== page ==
5 Reasons Why We Make Business Financial Mistakes
After years in strategic financial roles, (primarily CFO roles) I’ve both made and witnessed many financial errors. After some reflection, I’ve observed some common errors that led to those mistakes. Here are the 5 most common financial mistakes that I’ve seen during my career.
Failing to do a thorough financial analysis
When we feel that doing a full financial analysis is too much work we frequently resort to trusting our gut as an excuse to avoid the hassle. Some have described this feeling to me as “the juice wasn’t worth the squeeze”. We sometimes rationalize that every forecast is wrong anyway. However, it isn’t about modeling perfectly, but rather learning from doing the work of reviewing it, presenting it, and reworking it.
One company I worked with was considering a strategic shift and a large multimillion dollar investment. We spent weeks, if not months, analyzing, learning, and re-analyzing. The model we created wasn’t perfect, but the learnings from analyzing continued to refine how we approached and executed the investment, resulting in a significant ROI.
TIP: Reflect on the last large financial decision you made in your business and ask yourself, “did I really analyze it? Could I describe clearly what the expected financial return would be?”
Lacking awareness of the motives behind our decisions
We might also catch ourselves being unaware of our motives behind the decision. Are we making the decision because we’re too tired to do any more? Too busy to focus on the decision? Feeling rushed? Never make big decisions if any of those feelings are prominent.
TIP: find a trusted advisor and ask them to hold you accountable to your motivations behind your decisions. Ask them to regularly challenge you on your motives.
Not taking an informed approach to financial problem solving
Frequently we follow the examples of solving problems set by others, without thinking about its application to us. I’ll use software companies as an example. There is so much written about the right metric for understanding and growing a software business. And while many have broad appeal and are worthy of consideration, too many times I’ve witnessed blind acceptance of recommendations without a real understanding, which may result in an adjustment to the metric that would be far more insightful. As a result, sometimes we end up focused on the wrong or less than optimal things.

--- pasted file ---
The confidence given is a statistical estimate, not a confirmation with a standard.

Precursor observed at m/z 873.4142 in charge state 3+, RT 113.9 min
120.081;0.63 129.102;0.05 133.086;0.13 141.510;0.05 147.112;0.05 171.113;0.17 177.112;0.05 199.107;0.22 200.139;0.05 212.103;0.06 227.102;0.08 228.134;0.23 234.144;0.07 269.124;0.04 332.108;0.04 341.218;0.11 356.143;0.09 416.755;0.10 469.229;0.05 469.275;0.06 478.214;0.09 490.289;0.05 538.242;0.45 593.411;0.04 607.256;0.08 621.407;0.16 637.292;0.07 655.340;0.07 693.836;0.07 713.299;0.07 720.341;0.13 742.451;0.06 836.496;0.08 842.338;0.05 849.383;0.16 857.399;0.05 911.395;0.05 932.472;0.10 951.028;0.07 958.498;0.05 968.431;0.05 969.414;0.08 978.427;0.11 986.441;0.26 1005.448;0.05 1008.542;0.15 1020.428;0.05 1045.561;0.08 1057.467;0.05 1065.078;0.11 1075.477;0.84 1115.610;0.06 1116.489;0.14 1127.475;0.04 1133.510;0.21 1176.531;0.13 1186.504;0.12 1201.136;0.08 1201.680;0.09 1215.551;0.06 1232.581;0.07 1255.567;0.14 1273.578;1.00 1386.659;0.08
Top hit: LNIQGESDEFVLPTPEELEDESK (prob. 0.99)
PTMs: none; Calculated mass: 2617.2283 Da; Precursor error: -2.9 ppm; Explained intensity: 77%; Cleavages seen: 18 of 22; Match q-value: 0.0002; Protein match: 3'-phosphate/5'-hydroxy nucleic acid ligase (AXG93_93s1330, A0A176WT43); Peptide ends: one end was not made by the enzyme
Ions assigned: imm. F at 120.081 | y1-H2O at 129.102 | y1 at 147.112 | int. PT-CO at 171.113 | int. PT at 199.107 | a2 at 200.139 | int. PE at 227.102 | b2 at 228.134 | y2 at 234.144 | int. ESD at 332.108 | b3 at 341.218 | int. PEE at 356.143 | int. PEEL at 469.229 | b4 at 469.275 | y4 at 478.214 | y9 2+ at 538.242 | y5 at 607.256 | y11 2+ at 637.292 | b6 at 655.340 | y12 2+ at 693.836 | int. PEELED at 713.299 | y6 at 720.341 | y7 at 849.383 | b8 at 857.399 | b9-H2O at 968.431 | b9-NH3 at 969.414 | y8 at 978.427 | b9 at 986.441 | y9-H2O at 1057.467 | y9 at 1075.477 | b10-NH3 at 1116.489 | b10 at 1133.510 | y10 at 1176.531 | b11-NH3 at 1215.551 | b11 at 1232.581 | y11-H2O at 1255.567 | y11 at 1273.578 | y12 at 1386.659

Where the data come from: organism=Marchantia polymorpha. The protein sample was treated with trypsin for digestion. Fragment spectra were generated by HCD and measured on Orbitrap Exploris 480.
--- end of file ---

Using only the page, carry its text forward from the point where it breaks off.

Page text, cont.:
TIP: Review the most impactful key metrics in your business and challenge its assumptions. Could it be adjusted somehow to make it MORE impactful?
Not learning from financial mistakes
Confucius once wrote:
“By three methods we may learn wisdom: First, by reflection, which is noblest; Second, by imitation, which is easiest; and third by experience, which is the bitterest.”
Learning by experience and reflection is powerful, and it takes effort and a willingness to humbly look at ourselves. It’s easy for us to learn from others, but it’s more difficult for us to look at ourselves. This is often caused by our being afraid to look at ourselves, being too busy, or not taking the time to hold ourselves and the organization accountable (so that they can learn).
TIP: Review the last mistake you made in a financial decision. Analyze why you made the mistake. Even better, model this behavior by describing it to your team and asking for feedback.
Not investing properly in finance and accounting
With respect to their finance and accounting teams, some businesses put in little effort and get returns. Some even don’t think about it at all. Investing too little will lead to financial and accounting errors, worthless reporting, and an inability to learn from the data in your business. Sufficient investing means clear insights, actionable information, and greater confidence in decision making.
TIP: Consult with a peer CEO that you think might have a strong finance team, whether or not they are full-time financial resources or fractional. Try to identify differences in how they approach their investment in finance and accounting.
If the idea of a full-time CEO or accountant sounds daunting to you, you might want to begin smaller. Consider taking on the help of a part-time bookkeeper or part-time controller. Contact Amplēo to see if we might be a good fit for you in making the right financial decisions that will further your company growth.